House of Oppression
In the play “A Doll’s House” by Henrik Ibsen one might be misled by the title. When finishing the reading of this play one comes to the understanding that the main character has a powerful battle with oppression. At the beginning of “A Doll’s House” Nora, the main character, seems completely happy. The main character eventually comes to see her position in her marriage with increasing clarity and finds the strength to free herself from her oppressive state.
The protagonist of the play is Nora, the wife of Torvald Helmer. Nora initially seems like a playful, naïve child who lacks knowledge of the world outside of her home. In the beginning, Nora responds affectionately towards her husband’s teasing, speaks excitedly about the extra money he will earn with his new job. She looks at the New Year and imagines a new beginning for them along with a better home and better clothing. She does not seem to mind her doll-like existence, in which she is coddled, pampered and most of all patronized.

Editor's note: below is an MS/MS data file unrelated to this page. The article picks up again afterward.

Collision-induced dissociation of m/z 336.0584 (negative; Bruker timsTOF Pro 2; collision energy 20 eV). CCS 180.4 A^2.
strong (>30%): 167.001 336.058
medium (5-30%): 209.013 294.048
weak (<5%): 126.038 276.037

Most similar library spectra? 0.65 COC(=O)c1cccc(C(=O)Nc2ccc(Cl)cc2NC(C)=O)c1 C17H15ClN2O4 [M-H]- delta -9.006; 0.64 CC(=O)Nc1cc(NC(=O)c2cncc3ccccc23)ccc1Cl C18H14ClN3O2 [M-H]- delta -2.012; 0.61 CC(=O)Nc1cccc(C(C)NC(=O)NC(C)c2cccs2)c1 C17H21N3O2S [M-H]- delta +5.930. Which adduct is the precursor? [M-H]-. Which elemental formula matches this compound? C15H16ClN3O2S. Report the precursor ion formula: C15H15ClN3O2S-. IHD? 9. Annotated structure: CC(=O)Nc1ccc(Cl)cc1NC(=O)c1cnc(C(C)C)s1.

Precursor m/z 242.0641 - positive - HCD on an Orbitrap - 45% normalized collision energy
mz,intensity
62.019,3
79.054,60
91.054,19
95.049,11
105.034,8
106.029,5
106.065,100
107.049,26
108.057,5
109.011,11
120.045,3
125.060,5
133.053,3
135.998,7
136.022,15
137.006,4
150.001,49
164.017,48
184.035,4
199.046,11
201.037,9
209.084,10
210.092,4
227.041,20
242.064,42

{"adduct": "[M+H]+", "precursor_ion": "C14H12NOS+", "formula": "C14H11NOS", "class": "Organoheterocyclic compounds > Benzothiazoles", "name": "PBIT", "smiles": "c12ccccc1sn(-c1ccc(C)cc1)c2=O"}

As the play progresses, Nora reveals that she is not just a “silly girl,” as Torvald calls her. As a matter of fact, Torvald puts “little,” in front of most everything he calls her. Like “little skylark,” or “little squirrel” (Barnet, Burto, & Cain, 2011). She shows that she knows a little about business as she took out a loan to preserve Torvald’s health. Her actions show she is intelligent and possesses capacities beyond mere wifehood. She described years of secret labor to pay off this debt which shows her determination and ambition. She also shows courage as she broke the law in order to get the loan to save her husband’s life.
Torvald Helmer is a dominating husband and believes that a man’s role in marriage is to protect and guide his wife. He enjoys the idea that Nora needs guidance and treats her as if he is her father. Although Torvald likes the power in his relationship with his wife and seeks it out by referring to her as “girl”, it seems that he is...